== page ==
Conferencia Final Supercomputación y eCiencia

Fecha y Hora: 
27 May 2013 - 15:00 - 28 May 2013 - 18:00
Universitat Politècnica de Catalunya, Aula Master, Edificio A3

La "Conferencia Final Supercomputación y eCiencia" tiene como objetivo presentar los resultados científicos de las diversas áreas científicas de este proyecto de investigación nacional.


Fecha: lunes 27 y martes 28 de Mayo de 2013

Ubicación:  Universitat Politècnica de Catalunya, Aula Master, Edificio A3

Lunes 27 de Mayo 2013

15.00 Introduction: Mateo Valero, SyeC Project Coordinator
15.15 Consolider Program: Marina Villegas, General Subdirector of Research Project of the Spanish Ministry
15.45 Keynote speech: “Multiscale Dataflow Computing”, Oskar Mencer
16.45 Coffee break
17.15 Scientific activities and results by area:
         17.15 Astrophysics
         17.45 Life Sciences
         18.15 Material Sciences
18.45 End meeting 1st day

Martes 28 de Mayo de 2013

09.00 Keynote speech: Future Strategies for Supercomputing”, Prof. Michael Resch
10.00 Scientific activities and results by area:
         10.00 Engineering
         10.30 Material Sciences
         11.00 Computer Sciences
11.30 Coffee break
12.00 Keynote speech: “The path to Exascale”, Karl Solchenbach
13.00 Keynote speech: "Energy Efficient Computing with GPUs", Timothy Lanfear (Nvidia)
14.00 Lunch
15.00 Conclusions. Mateo Valero, SyeC Project Coordinator

Charlas invitadas o Keynotes

Oskar Mencer
Senior Lecturer, Department of Computing, Imperial College London
Title:Multiscale Dataflow Computing

While on the chip level, microprocessors look like the most efficient way to compute, once we evaluate efficiency on the architecture level, the more flexible approach we employ with multiscale dataflow computing allows us to further minimize communication and balance computation with communication components. Finally, on the system level, parallel programming for both multicore and dataflow based systems requires significant effort, and legacy software presents a major obstacle to change. Performance results from users at universities and industry show the potential and typical advantage from multiscale dataflow computing.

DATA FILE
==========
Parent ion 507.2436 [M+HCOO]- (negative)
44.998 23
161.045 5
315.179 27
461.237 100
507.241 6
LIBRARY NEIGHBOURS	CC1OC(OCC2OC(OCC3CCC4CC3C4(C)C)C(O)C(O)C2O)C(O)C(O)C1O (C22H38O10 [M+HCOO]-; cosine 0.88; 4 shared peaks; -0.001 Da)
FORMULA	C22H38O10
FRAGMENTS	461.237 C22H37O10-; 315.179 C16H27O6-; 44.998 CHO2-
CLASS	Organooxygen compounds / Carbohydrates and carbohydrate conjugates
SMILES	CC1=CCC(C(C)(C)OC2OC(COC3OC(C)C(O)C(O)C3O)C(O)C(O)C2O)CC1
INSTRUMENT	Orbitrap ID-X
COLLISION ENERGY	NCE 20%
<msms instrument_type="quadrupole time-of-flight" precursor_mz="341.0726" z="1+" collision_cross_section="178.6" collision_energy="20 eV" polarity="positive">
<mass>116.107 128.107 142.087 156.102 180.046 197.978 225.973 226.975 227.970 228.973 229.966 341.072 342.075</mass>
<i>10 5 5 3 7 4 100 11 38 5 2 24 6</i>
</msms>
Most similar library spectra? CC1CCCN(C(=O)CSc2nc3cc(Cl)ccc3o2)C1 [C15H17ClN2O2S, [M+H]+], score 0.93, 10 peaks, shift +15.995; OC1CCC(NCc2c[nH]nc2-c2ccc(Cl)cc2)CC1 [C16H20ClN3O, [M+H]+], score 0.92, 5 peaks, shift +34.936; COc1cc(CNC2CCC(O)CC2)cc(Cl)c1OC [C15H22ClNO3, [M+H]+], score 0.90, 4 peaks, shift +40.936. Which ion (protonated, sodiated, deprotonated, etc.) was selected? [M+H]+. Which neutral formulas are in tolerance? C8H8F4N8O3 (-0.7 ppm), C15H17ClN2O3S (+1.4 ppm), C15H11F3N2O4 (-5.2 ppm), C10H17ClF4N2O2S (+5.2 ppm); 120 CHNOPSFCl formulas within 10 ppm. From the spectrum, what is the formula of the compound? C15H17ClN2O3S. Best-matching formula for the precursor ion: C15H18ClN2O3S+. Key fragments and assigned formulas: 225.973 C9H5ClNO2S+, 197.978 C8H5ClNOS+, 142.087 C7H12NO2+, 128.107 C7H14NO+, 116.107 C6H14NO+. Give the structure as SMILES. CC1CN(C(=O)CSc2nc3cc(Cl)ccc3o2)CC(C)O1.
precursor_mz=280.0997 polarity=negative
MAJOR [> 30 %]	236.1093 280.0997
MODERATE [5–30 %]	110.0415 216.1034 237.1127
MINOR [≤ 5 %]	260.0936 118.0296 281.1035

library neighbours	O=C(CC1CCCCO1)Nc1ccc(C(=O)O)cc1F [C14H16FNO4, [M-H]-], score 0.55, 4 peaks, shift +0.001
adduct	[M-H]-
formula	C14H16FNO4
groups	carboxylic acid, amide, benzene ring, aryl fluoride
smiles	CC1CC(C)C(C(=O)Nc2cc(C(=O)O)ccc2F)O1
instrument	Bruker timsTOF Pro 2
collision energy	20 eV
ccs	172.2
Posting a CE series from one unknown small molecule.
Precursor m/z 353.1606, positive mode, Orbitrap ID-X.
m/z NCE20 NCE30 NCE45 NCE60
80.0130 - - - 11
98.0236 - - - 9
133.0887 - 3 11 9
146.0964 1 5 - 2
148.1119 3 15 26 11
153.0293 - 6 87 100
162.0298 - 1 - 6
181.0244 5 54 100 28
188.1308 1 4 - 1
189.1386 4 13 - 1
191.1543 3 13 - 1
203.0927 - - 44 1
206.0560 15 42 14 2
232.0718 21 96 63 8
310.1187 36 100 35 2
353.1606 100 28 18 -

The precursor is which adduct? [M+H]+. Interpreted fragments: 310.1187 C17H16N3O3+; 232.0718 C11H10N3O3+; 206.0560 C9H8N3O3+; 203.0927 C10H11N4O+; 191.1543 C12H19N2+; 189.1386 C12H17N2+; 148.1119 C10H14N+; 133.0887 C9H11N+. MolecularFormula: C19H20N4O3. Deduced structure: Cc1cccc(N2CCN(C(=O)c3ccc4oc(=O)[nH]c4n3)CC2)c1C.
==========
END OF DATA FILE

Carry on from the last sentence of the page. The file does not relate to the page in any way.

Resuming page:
Michael Resch
Director IT at University of Stuttgart
Title: Future Strategies for Supercomputing 

Abstract: Supercomputing has been a success story for more than 50 years. Driven by ever faster systems, ever better tools, and ever better numerical methods a variety of research fields has benefitted from this. Over the coming years the story will change. Limitations in hardware development and difficulties in developing scalable methods will create new challenges for the scientific community. This talk aims at working out the main challenges in supercomputing in the coming decade and to suggest strategic approaches for the field.

Karl Solchenbach
Director European Exascale Labs Intel
Title: The Path to Exascale

While today’s high-end computers operate in the Petascale range, future challenges like climate change, searching for new energy resources, and personalized medicine will need computers of even higher performance in the Exascale range. Building, programming and operating such exascale computers is a huge challenge since several topics need to be addressed and solved.
Energy: Based on today’s technology an Exascale computers would consume several hundred MWs. Bringing the energy (for power and cooling) down to the order of 10 MW remains a big challenge. Technologies like near threshold voltage will be necessary to minimize the energy of data processing and transfer operations.
Parallelism: An exascale computer will consist of several million cores. Only a few applications can scale to this level without significant changes. In addition to the classical strong and weak scaling schemes, applications developers and users will look into new scaling concepts, e.g. based on coupling of codes and ensemble scaling.
Resilience: The huge number of components will require special means to provide resilience, on HW and SW level.
Memory: New memory technologies will enable larger memories, leading to new IO programming models.
Intel is working on all these aspects, in Europe mainly through the European exascale labs in a co-design process.

Timothy Lanfear
Solution Architect, Nvidia
Title: Energy Efficient Computing with GPUs

The past six years have seen the use of graphical processing units (GPUs) for computation grow from being of interest to a handful of early adopters to a mainstream technology used in the world's largest supercomputers. One of the attractions of the GPU architecture is the efficiency with which it can perform computations. Energy efficiency is a key concern in the design of all modern computing systems, from the lowest power mobile devices to the largest supercomputers; it will be paramount in the push to exascale computing. We discuss innovations in processor architecture, and how the NVIDIA GPUs might evolve over the coming five years.


Universitat Politècnica de Catalunya
Campus Nord UPC
Edificio A3, Aula Master